Not My Job: We Quiz Comedian Bassem Youssef On Tubers Since Youssef got his start on YouTube, we're going to ask him three questions about actual tubers ... that is, potatoes. Originally broadcast July 22, 2017.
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Not My Job: We Quiz Comedian Bassem Youssef On Tubers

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Not My Job: We Quiz Comedian Bassem Youssef On Tubers

Not My Job: We Quiz Comedian Bassem Youssef On Tubers

Not My Job: We Quiz Comedian Bassem Youssef On Tubers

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  • <iframe src="https://www.npr.org/player/embed/670415552/670540105" width="100%" height="290" frameborder="0" scrolling="no" title="NPR embedded audio player">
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Since Youssef got his start on YouTube, we're going to ask him three questions about actual tubers ... that is, potatoes. Originally broadcast July 22, 2017.

BILL KURTIS: From NPR and WBEZ Chicago, this is WAIT WAIT... DON'T TELL ME, the NPR news quiz. I'm Bill Kurtis. And here's your host at the Chase Bank Auditorium in Chicago, Peter Sagal.

PETER SAGAL, HOST:

Thank you, Bill.

(APPLAUSE)

SAGAL: It's Thanksgiving, and it turns out, with just a little work, you can find things to be thankful for. For example, we are really thankful here at WAIT WAIT that nobody cares about anything we say. We are totally irrelevant.

(LAUGHTER)

KURTIS: As the poet once said, we're a mere fart in a thunderstorm.

(LAUGHTER)

SAGAL: We realized how great it is to be ignored after we talked to a comedian who wasn't - Bassem Youssef, the Jon Stewart of Egypt, they called him, the most popular TV star and satirist in that country. And he told us what happened when the wrong people started to watch.

KURTIS: It turns out that he didn't start out as a comedian. He was a surgeon.

(SOUNDBITE OF ARCHIVED BROADCAST)

BASSEM YOUSSEF: Yeah. And this is why I sucked as a comedian.

SAGAL: Really?

(LAUGHTER)

SAGAL: You started on - another thing I didn't know until I saw the documentary - you started on YouTube, just you basically in a room in your house looking at the camera and telling jokes.

YOUSSEF: Exactly. And at that time I was - I didn't think that this will actually go anywhere. And I was waiting for papers, H-1 visa papers, to come because I was accepted in a fellowship in Cleveland.

SAGAL: Cleveland.

YOUSSEF: Yes. And that just tells you, like, how I was so desperate to leave my country to be excited to go to Cleveland.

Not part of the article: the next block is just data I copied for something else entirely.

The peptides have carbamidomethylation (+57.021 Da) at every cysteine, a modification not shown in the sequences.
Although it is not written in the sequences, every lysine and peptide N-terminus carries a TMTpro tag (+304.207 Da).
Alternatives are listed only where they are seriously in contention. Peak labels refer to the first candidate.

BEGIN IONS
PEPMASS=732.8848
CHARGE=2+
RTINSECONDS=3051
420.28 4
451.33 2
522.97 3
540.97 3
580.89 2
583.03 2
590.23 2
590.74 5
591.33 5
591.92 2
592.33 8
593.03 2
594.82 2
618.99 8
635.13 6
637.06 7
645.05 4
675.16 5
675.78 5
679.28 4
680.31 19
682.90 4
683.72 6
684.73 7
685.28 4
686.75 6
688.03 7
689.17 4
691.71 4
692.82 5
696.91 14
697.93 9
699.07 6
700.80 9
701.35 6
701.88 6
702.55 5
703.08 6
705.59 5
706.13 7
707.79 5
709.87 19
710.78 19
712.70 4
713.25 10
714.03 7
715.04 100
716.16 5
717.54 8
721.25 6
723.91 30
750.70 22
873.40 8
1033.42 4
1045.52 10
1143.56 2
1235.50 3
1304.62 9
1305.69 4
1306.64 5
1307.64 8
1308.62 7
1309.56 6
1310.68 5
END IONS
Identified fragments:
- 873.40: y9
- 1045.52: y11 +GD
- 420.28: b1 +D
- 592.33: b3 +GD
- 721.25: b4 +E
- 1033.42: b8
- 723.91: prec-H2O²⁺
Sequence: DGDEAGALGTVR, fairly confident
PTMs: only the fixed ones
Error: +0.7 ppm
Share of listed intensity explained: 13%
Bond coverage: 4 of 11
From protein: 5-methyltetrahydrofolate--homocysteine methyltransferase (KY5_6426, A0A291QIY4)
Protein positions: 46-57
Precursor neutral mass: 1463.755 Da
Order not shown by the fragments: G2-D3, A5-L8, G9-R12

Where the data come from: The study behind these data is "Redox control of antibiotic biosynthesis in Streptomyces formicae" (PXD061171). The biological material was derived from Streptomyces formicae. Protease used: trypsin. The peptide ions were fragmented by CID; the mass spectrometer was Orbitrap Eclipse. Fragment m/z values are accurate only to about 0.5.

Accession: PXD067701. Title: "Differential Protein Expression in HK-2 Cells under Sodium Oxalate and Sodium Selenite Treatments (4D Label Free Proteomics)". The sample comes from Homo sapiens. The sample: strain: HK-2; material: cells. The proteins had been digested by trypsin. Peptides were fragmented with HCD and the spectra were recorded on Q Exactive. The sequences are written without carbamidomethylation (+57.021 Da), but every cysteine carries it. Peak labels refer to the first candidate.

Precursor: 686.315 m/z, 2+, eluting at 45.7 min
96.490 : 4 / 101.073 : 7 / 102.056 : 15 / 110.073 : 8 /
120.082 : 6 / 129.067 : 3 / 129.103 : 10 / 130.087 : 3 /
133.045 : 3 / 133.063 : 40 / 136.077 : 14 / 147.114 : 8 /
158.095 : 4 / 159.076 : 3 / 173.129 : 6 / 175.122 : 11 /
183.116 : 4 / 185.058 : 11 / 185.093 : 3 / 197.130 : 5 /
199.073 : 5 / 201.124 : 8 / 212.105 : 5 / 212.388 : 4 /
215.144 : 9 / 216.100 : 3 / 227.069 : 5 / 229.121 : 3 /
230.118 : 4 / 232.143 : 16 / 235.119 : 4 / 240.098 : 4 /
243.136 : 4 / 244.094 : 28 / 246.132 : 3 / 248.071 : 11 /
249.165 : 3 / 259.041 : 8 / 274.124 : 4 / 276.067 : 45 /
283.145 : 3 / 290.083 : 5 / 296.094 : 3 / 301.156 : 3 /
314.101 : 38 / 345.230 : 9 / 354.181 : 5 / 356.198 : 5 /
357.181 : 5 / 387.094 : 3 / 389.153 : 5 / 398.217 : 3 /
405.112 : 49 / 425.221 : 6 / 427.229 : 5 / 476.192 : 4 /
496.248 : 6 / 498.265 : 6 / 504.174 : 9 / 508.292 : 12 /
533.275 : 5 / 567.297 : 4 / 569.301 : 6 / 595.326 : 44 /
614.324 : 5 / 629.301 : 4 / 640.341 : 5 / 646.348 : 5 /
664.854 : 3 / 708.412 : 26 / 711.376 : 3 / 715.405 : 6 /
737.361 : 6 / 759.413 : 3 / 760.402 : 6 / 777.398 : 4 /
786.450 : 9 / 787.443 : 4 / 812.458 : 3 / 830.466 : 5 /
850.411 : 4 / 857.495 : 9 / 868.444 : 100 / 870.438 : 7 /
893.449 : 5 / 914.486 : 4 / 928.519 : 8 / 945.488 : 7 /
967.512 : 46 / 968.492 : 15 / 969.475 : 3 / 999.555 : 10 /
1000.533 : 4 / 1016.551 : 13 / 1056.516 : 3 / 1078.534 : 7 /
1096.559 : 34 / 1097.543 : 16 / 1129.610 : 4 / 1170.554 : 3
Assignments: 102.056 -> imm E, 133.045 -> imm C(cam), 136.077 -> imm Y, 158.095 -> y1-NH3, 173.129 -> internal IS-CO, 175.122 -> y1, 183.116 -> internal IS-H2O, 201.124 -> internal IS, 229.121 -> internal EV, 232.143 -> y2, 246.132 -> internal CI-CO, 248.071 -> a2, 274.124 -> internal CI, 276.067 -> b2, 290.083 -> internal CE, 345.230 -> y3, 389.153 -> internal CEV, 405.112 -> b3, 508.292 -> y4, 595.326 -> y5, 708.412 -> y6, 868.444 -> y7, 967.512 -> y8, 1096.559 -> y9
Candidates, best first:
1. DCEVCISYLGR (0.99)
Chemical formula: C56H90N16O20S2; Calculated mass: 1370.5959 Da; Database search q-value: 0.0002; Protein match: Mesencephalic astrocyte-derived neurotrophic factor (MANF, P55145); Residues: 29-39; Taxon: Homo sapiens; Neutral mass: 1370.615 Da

SAGAL: Well...

(LAUGHTER)

YOUSSEF: Yes. And - but the revolution happened. I did the show. And then the - I thought that maybe it was 10,000 people who watched the show. And in a few weeks I ended up with having 5 million people watching. And I know when you got - now, like, my cat gets 5 million people.

SAGAL: Yes, I know.

YOUSSEF: But at that time - this was 2011. It was Egypt. It was YouTube. At that time it was unprecedented numbers. And I ended up signing the show up - like, my first TV deal.

SAGAL: That - and it is amazing. And then you were right on TV. You had an extremely popular show. So when you started the show, of course, you were living under Mubarak. And pretty soon after you started the revolution came and he was toppled.

YOUSSEF: No.

SAGAL: No?

YOUSSEF: I started after Mubarak.

SAGAL: Oh, I'm sorry, I didn't understand. I thought it was your fault - that you got rid of Mubarak. I was going to congratulate you.

YOUSSEF: No, I can only be blamed for a few things.

SAGAL: OK.

(LAUGHTER)

SAGAL: So - and, of course, as - what happens in your life and in your career, by the third season of your show a military dictatorship would come back to Egypt. And they more or less shut you down, right?

YOUSSEF: Yeah. And the way they do it, they do it indirectly. They go to the people who own the networks, the people who hire you, and tell, like (unintelligible) he's not allowed to do it anymore.

SAGAL: Was there a joke that finally brought you down, that they finally said no more?

YOUSSEF: Oh, yeah, there is a joke that actually brought us down. Sisi won the elections, so that's the big joke. Yeah.

PAULA POUNDSTONE: Did you have to leave your country? I mean, so the pressure wasn't put on you. It was put on the network to say you don't get to...

YOUSSEF: Yeah, but they then came after me. So the thing is the way that they go after you, no one will be jailed or prevented from traveling because of, quote, unquote, "freedom of expression." It will be something. So it will be taxes. It will be illegal - you know like when you get - they didn't get Al Capone for the crimes he did. They got Al Capone for taxes.